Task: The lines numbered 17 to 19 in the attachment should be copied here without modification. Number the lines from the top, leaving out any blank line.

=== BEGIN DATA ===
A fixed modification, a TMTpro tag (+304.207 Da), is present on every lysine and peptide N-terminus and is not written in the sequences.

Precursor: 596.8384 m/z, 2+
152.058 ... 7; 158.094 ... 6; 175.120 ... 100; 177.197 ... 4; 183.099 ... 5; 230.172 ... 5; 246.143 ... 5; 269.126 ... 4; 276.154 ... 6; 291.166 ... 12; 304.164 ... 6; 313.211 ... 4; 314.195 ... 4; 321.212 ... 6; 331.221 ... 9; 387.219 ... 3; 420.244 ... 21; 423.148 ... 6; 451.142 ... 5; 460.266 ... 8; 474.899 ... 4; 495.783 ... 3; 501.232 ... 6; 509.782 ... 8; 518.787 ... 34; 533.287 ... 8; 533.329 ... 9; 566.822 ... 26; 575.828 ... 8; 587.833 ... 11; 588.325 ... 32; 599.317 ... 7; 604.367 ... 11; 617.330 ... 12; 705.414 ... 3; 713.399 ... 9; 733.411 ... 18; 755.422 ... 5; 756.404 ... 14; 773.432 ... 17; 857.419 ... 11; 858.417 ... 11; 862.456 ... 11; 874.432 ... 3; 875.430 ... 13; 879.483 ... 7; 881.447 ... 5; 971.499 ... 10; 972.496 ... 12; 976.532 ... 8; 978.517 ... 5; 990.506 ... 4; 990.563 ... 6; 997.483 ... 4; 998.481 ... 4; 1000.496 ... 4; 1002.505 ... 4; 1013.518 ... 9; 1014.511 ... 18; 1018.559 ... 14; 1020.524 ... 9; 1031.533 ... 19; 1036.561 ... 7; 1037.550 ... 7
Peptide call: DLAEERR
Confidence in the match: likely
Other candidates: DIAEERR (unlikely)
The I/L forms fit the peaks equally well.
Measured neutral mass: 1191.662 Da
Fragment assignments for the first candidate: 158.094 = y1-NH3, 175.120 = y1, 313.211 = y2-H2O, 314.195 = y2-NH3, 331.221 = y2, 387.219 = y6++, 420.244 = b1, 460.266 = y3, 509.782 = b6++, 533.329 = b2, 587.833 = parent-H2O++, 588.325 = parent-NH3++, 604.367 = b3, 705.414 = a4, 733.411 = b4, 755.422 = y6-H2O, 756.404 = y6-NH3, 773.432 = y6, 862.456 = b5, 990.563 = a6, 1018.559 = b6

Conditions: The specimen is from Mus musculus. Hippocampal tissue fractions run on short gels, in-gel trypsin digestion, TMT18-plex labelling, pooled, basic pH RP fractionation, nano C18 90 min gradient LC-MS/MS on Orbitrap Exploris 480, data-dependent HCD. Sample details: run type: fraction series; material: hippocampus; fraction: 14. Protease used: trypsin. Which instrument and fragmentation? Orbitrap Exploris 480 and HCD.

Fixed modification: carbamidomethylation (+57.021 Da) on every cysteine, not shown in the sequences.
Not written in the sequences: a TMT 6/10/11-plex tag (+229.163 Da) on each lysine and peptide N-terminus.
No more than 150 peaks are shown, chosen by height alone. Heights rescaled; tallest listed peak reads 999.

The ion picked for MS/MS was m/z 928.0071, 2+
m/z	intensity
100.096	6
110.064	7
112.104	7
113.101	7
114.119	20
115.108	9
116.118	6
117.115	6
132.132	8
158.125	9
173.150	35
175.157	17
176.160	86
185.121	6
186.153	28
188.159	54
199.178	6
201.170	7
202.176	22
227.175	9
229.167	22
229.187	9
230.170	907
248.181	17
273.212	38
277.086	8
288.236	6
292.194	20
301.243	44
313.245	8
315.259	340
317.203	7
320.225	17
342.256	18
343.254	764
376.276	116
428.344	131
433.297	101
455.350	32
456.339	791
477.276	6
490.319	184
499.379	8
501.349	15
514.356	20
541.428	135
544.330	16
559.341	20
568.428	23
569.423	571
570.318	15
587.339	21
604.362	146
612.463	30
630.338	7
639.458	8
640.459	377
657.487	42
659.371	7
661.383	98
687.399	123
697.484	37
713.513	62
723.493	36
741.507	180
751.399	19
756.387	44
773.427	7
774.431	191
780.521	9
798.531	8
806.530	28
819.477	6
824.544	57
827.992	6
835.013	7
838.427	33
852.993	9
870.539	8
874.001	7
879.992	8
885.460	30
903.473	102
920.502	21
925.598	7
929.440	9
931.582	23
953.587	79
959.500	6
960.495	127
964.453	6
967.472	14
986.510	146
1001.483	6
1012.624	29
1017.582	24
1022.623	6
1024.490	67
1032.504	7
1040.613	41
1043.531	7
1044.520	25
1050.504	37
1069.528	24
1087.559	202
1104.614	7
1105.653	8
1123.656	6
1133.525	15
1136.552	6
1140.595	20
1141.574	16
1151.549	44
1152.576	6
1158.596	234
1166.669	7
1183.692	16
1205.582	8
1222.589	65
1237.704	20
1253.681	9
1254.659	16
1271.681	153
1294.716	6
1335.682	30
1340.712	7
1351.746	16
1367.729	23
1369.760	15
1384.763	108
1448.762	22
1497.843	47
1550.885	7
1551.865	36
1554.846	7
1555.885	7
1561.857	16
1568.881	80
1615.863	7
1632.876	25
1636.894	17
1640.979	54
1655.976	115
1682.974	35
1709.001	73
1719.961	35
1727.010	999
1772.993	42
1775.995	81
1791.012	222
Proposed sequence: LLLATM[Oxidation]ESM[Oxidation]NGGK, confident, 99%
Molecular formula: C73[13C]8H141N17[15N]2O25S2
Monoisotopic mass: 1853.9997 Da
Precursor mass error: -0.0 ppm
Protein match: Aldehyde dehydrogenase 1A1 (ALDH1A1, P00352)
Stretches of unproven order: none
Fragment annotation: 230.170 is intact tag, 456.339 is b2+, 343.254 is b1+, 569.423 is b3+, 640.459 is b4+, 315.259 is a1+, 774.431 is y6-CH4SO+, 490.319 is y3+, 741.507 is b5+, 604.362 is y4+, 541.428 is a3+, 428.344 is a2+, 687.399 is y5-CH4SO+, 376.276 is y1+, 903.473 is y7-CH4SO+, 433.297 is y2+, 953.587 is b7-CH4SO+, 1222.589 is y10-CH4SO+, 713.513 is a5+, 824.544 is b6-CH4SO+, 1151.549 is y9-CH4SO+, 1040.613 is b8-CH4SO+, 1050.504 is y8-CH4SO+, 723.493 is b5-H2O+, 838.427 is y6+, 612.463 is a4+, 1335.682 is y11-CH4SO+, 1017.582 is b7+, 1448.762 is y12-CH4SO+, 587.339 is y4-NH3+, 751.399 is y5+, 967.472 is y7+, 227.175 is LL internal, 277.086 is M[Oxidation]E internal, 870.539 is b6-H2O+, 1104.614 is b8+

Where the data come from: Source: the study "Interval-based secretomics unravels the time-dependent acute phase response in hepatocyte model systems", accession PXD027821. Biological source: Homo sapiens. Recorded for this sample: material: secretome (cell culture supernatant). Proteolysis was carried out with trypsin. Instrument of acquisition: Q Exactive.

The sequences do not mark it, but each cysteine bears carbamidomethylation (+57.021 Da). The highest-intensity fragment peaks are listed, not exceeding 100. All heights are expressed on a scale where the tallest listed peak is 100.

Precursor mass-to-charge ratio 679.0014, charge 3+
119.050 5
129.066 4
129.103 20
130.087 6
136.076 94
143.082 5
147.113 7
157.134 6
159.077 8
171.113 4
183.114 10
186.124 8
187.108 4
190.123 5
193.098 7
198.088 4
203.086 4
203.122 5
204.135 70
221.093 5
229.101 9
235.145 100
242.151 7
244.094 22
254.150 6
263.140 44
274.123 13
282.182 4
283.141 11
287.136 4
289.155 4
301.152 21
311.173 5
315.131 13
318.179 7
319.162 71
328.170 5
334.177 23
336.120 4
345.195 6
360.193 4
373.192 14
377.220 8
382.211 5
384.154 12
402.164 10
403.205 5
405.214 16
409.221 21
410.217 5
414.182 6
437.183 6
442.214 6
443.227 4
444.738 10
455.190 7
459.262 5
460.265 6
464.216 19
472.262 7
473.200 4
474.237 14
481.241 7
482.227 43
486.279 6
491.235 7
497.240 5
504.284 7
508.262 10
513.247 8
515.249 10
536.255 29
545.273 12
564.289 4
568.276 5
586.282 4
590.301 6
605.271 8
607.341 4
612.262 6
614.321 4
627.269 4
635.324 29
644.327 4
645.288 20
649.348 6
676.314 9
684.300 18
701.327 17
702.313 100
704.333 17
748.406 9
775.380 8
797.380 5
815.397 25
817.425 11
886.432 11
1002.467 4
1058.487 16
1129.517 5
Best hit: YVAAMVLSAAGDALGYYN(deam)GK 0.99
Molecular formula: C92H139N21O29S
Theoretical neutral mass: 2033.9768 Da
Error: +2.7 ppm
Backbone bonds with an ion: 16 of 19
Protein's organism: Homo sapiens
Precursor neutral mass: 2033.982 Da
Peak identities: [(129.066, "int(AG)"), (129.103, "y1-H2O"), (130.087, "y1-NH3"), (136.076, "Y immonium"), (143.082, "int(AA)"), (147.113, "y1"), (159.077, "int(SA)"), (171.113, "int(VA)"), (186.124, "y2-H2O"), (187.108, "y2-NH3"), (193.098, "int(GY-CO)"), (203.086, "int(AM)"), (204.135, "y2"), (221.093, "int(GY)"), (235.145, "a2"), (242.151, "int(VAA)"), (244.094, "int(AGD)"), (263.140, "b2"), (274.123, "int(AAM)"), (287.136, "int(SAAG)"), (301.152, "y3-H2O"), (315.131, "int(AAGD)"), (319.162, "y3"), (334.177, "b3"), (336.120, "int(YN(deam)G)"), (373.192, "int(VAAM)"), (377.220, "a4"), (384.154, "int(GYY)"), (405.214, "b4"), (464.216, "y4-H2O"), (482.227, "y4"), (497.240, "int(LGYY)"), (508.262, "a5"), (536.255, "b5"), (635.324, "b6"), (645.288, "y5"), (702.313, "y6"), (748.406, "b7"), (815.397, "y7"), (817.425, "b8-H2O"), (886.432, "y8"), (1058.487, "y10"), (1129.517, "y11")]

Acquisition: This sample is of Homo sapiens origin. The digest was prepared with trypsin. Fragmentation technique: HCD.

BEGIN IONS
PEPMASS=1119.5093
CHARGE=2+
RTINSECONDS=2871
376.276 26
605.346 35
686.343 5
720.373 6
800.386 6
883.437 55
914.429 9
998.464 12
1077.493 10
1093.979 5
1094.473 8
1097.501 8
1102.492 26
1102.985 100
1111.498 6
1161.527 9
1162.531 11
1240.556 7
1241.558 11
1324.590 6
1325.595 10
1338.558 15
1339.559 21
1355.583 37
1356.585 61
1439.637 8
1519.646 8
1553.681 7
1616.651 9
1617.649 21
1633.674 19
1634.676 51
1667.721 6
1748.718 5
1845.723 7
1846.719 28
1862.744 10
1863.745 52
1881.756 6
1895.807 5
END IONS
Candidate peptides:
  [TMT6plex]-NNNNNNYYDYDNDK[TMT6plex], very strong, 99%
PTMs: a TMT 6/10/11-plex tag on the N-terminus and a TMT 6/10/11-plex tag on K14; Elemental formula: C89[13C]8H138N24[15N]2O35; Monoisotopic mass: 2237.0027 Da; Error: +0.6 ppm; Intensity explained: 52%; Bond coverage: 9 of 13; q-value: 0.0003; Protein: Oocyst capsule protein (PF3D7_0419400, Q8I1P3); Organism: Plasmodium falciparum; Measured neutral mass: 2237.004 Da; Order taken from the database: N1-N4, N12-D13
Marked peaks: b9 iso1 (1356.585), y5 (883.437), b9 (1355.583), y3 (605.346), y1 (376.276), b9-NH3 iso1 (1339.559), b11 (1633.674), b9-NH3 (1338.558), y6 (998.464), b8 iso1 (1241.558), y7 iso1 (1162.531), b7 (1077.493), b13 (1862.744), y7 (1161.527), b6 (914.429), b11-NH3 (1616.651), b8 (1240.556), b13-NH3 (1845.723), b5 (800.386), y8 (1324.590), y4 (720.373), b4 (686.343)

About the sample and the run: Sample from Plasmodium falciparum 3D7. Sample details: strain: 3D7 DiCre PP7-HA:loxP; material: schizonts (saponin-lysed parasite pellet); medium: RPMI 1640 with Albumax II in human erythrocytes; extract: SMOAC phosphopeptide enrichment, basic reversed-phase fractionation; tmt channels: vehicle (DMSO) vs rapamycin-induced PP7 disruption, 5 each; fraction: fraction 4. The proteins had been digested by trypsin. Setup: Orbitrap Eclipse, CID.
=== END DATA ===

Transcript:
110.064	7
112.104	7
113.101	7